2.2. Cross Domain Mesh Use Case

This section describes requirements for dynamically creating a mesh of VPN endpoints although those endpoints belong to different administrative domains.

2.2.1. Scenario 1

Multiple users, connected to a corporate remote access solution are participating in high bandwidth peer to peer communications. It is required that to optimise bandwidth and latency (subject to policy), the solution is able to establish links between remote peers rather than through a central gateway.

2.2.2. Scenario 2

Rather than remote hosts, the next scenario covers the connectivity between gateways. Behind each gateway there are a number of individual hosts who aren't aware of the protection being offered by the gateway. As each client send traffic to a host at a different site, the gateway is required to identify the location of the remote host and selects the most approprate gateway. Having made this decision, it dynamically establishes a secure tunnel and forwards the traffic.

2.2.3. Scenario 3

The third scenario is a combination of the first two, where a remote user is no longer tied to using a specific remote access gateway. Should the remote host need to communicate with an entity protected by a gateway as described above, it would be possible for it to identify a suitable gateway and establish a dynamic SA / tunnel and communicate via the most effective route (subject to policy) It is essential that any solution that meets the above scenarios, that we specify a mechanism for identifying permitted hosts / gateways and deploying a policy to each gateway and participating host. The solution also needs to work in an environment where gateways / hosts are administered by different entitites or management domains.

2.3. The Consultant Use Case

This section describes use cases for a consultant who works for multiple organizations but is not an employee of any of them.

2.3.1. Scenario A: Mobile worker and multiple domains

A consultant is hired by corporations (A and B) each of them with their own isolated domains and resources protected with IPsec authentication. The consultant has signed NDA and the corporation granted some level of trust in the form of an authentication ID. This level of trust allows the contractor to access secured resources and networks protected by IPsec until such trust is revoked.

In any given work week the consultant would be providing services on site or remotely to multiple corporations. This is possible today, yet unmanageable due to the amount of configuration required in order for the consultant to dynamically identify the parameters to use when:

One key aspect of this problem is that the consultant may be providing consulting services to Corp A and Corp B, for privacy reasons this information should be protected.

2.3.2. Scenario B: Consultants sharing securely

Consultant team A and team B have hired by corporation C and are working together in a project that requires collaboration, however because they are from different consulting firms half of the consultants are based in WA and half in CA. As in the scenario above they have been entrusted with authentication ID. They have a need to share folders with sensitive files in order to work efficiently towards a tight deadline.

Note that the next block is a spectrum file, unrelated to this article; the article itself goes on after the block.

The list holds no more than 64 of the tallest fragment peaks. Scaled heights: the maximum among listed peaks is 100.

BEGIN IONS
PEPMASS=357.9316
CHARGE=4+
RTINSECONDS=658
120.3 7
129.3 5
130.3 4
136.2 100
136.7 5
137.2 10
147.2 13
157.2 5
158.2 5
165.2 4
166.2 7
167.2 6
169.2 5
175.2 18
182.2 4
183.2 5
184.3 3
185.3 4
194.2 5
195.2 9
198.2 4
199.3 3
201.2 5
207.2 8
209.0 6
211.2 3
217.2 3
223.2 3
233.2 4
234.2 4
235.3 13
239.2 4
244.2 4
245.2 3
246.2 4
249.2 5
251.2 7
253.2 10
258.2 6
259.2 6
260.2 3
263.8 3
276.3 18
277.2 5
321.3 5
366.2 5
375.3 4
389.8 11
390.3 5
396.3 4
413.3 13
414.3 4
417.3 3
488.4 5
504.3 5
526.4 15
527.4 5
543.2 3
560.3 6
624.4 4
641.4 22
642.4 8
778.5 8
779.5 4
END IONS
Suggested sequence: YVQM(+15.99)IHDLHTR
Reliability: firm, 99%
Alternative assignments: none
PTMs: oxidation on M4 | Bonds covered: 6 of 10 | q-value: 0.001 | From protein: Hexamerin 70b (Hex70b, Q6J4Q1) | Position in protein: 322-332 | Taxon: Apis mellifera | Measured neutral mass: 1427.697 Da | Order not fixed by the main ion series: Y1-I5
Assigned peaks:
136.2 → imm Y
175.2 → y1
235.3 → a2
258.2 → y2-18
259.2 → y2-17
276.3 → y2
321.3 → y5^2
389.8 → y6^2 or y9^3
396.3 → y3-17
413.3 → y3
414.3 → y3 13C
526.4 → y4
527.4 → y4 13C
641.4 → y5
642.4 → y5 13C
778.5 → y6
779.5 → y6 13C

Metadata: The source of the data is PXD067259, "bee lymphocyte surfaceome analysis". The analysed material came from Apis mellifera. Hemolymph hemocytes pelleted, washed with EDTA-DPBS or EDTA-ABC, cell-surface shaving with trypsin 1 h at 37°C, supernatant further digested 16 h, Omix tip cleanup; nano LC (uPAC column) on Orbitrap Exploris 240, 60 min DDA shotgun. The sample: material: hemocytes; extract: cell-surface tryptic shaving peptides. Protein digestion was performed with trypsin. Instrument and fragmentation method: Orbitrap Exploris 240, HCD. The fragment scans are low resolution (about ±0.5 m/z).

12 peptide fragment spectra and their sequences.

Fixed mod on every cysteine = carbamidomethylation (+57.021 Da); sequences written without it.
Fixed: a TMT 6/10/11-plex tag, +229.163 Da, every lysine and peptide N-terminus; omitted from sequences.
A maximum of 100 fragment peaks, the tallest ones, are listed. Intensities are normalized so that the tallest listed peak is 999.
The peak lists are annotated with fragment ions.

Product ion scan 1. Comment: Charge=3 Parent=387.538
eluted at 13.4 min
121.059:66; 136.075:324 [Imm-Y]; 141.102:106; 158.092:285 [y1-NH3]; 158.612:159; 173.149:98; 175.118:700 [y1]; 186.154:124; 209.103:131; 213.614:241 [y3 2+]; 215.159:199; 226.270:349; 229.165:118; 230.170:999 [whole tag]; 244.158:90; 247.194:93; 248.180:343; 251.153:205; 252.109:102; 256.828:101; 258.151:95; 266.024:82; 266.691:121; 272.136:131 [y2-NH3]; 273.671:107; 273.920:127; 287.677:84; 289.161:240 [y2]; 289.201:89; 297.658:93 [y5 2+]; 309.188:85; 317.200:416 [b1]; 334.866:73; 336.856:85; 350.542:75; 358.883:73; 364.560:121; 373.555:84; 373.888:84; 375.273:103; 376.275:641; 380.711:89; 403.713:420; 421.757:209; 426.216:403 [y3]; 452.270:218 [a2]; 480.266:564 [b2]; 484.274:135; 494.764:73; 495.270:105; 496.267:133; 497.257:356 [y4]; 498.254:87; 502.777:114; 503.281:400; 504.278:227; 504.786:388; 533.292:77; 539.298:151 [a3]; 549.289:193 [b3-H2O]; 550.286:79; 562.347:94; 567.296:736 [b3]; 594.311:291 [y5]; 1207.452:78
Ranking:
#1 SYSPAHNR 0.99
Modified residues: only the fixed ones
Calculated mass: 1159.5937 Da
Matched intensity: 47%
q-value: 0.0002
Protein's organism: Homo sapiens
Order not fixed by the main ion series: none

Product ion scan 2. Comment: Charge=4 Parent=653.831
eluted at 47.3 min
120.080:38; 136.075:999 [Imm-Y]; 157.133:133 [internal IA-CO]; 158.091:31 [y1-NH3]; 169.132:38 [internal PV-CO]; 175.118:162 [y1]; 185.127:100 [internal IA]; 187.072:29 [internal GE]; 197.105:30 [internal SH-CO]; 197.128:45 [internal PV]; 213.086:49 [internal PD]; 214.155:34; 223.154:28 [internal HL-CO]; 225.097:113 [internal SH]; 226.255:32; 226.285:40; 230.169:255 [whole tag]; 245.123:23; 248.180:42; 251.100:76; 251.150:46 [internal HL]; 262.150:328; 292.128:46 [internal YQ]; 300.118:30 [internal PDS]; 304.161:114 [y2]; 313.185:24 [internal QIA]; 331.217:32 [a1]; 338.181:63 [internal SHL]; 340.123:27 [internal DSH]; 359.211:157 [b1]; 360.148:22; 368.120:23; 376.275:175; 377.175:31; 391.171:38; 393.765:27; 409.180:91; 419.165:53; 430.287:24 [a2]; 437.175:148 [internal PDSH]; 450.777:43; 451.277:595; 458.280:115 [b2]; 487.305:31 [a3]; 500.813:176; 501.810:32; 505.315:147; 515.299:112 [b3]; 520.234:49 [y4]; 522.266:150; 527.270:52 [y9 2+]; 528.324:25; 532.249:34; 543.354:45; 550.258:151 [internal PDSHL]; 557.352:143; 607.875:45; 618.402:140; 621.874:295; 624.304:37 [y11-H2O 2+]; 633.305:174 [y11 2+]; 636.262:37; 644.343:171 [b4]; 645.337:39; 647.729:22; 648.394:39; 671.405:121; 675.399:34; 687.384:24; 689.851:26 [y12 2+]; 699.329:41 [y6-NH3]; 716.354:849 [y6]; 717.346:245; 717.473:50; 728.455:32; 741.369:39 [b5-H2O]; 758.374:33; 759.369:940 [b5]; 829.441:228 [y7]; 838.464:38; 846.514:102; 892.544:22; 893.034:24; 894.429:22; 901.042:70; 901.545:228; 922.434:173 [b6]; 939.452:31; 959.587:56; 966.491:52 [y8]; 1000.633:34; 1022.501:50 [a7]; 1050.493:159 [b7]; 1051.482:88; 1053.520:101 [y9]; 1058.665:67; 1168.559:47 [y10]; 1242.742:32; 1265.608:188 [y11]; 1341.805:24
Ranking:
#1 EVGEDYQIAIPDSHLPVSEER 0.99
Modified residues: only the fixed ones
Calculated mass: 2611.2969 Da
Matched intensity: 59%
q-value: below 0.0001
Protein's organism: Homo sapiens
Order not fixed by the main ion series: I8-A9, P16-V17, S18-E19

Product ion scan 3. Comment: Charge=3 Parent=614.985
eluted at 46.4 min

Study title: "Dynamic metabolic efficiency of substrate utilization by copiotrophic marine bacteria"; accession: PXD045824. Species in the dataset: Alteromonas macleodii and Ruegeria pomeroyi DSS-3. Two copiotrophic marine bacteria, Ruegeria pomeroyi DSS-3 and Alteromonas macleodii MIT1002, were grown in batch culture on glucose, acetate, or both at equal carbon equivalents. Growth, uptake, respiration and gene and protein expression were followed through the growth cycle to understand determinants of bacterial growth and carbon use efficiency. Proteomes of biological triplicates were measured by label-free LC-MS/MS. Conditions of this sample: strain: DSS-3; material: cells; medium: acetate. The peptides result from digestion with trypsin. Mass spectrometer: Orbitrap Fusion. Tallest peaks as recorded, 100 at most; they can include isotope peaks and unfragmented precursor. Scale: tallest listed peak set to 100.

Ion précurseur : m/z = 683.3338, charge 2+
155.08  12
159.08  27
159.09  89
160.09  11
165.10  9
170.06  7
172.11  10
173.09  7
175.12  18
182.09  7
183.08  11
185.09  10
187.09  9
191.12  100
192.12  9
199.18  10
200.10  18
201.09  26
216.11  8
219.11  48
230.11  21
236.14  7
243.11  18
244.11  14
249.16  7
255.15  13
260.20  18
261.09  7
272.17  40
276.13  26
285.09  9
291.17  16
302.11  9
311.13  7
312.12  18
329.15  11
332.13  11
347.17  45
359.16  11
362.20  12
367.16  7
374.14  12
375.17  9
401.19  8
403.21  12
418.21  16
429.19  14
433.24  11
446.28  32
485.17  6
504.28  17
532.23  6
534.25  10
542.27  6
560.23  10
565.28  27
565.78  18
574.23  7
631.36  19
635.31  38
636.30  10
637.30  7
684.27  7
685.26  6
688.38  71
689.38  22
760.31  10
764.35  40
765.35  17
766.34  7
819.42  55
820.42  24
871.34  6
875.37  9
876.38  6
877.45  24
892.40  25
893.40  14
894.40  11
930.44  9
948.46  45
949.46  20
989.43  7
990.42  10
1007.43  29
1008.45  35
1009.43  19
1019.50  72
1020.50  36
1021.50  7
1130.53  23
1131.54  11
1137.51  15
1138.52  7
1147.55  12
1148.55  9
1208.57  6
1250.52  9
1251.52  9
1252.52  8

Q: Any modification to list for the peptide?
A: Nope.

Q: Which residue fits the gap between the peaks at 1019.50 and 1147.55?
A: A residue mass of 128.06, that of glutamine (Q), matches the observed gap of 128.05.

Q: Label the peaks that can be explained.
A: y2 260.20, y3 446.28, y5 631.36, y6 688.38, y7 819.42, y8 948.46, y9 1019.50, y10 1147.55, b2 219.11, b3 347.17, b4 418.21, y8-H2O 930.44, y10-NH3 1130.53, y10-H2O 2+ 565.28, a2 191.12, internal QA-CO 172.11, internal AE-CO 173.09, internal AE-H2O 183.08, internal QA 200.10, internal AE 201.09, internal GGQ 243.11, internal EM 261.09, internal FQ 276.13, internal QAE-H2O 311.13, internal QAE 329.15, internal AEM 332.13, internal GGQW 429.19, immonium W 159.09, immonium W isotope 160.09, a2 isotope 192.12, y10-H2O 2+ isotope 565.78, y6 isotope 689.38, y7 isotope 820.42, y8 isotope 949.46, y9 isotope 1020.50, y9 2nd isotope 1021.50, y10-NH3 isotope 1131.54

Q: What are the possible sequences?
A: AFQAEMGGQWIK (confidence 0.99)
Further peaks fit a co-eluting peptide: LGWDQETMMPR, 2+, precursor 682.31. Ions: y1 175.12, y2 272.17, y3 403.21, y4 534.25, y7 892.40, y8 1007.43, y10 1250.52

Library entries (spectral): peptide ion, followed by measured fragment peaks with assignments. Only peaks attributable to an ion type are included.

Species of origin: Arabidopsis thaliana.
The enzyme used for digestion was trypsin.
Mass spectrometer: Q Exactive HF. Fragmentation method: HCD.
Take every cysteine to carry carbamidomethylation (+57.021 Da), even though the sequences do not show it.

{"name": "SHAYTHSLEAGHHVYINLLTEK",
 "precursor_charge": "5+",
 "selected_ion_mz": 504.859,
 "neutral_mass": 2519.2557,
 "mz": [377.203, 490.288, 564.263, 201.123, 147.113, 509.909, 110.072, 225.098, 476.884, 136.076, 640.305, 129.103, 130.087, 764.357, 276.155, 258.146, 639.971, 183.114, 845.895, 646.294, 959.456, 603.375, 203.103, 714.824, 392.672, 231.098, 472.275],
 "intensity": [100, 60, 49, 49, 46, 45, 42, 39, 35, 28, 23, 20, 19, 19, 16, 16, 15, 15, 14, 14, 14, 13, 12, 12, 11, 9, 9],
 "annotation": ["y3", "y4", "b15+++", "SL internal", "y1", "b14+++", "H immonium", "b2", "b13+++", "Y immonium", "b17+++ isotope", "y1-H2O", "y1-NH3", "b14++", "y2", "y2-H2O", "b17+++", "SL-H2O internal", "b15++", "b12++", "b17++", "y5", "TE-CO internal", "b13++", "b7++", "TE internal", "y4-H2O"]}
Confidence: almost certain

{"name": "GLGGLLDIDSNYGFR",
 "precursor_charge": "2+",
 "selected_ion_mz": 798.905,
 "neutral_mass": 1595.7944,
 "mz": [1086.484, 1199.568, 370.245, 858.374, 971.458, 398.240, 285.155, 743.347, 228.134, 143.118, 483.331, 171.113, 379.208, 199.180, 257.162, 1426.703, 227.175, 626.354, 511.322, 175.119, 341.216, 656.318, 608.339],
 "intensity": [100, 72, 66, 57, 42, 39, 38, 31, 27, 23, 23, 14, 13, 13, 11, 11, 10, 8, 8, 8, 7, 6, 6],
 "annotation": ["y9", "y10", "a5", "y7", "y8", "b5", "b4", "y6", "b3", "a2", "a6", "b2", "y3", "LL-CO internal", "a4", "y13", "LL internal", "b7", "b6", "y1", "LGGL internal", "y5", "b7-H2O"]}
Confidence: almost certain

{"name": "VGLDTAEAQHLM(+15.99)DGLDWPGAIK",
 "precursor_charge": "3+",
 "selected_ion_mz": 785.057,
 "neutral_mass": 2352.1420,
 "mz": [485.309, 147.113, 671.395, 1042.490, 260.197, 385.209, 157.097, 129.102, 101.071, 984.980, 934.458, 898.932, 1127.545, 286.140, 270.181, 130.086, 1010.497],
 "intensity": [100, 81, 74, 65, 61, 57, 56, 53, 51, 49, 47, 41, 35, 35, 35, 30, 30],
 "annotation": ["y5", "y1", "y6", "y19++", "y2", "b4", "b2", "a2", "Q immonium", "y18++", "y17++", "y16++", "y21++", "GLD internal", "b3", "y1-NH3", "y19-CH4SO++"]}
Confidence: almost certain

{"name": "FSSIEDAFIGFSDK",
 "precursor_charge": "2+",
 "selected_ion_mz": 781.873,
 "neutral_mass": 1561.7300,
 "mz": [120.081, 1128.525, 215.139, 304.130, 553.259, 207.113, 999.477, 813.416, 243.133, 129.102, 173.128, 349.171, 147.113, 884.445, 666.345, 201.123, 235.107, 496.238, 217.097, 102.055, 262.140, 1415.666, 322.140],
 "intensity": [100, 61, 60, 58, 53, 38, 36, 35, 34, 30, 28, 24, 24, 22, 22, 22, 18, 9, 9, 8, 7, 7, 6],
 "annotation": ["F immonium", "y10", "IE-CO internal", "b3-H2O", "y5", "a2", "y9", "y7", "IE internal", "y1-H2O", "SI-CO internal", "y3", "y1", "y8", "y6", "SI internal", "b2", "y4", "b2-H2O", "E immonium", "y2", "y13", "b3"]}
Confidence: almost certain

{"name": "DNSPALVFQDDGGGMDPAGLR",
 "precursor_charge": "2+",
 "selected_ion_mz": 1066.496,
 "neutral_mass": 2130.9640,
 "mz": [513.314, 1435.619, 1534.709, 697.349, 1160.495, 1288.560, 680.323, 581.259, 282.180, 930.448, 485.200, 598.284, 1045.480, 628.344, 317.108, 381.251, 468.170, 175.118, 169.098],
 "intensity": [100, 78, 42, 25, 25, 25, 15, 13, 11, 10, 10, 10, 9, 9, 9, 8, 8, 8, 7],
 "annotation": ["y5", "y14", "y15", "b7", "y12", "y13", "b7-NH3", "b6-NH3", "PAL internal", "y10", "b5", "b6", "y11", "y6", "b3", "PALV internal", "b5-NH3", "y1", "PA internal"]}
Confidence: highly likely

They have a need to securely handle this information hence they have a need to discover what type of security should be used when attempting to share information among themselves.

3. Security Considerations

The solution to the problems presented in this draft may involve dynamic updates to databases defined by RFC 4301, such as the Security Policy Database (SPD) or the Peer Authorization Database (PAD).

RFC 4301 is silent about the way these databases are populated, and it is implied that these databases are static and pre-configured by a human. Allowing dynamic updates to these databases must be thought out carefully, because it allows the protocol to alter the security policy that the IPsec endpoints implement.

One obvious attack to watch out for is stealing traffic to a particular site. The IP address for www.example.com is If we add an entry to an IPsec endpoint's SPD that says that traffic to is protected through peer Gw-Mallory, then this allows Gw-Mallory to either pretend to be www.example.com or to proxy and read all traffic to that site. Updates to this database requires a clear trust model.

More to be added.

4. IANA Considerations

No actions are required from IANA for this informational document.

5. Acknowledgements

The authors would like to thank Geoffrey Huang, Suresh Melam, Andreas Stephen, and Brian Weis for their discussion and comments on early versions of this draft. We would also like to thank Stephen Hanna for gathering the group that has produced this draft.

6. References

[1] Kent, S. and K. Seo, "Security Architecture for the Internet Protocol", RFC 4301, December 2005.
[2] Bradner, S., "Key words for use in RFCs to Indicate Requirement Levels", BCP 14, RFC 2119, March 1997.

Authors' Addresses

Yoav Nir Check Point Software Technologies Ltd. 5 Hasolelim st. Tel Aviv, 67897 Israel EMail: ynir@checkpoint.com
John Veizades Juniper Networks, Inc. 1194 N. Mathilda ave. Sunnyvale, CA 94089 USA EMail: jveizades at juniper dot net
Chris Ulliott CESG Hubble Road Cheltenham, GL51 0EX UK EMail: Chris.Ulliott@cesg.gsi.gov.uk
Jorge Coronel Mendoza Microsoft Corporation 1 Microsoft Way Redmond, WA 98052 USA EMail: jcoronel@microsoft.com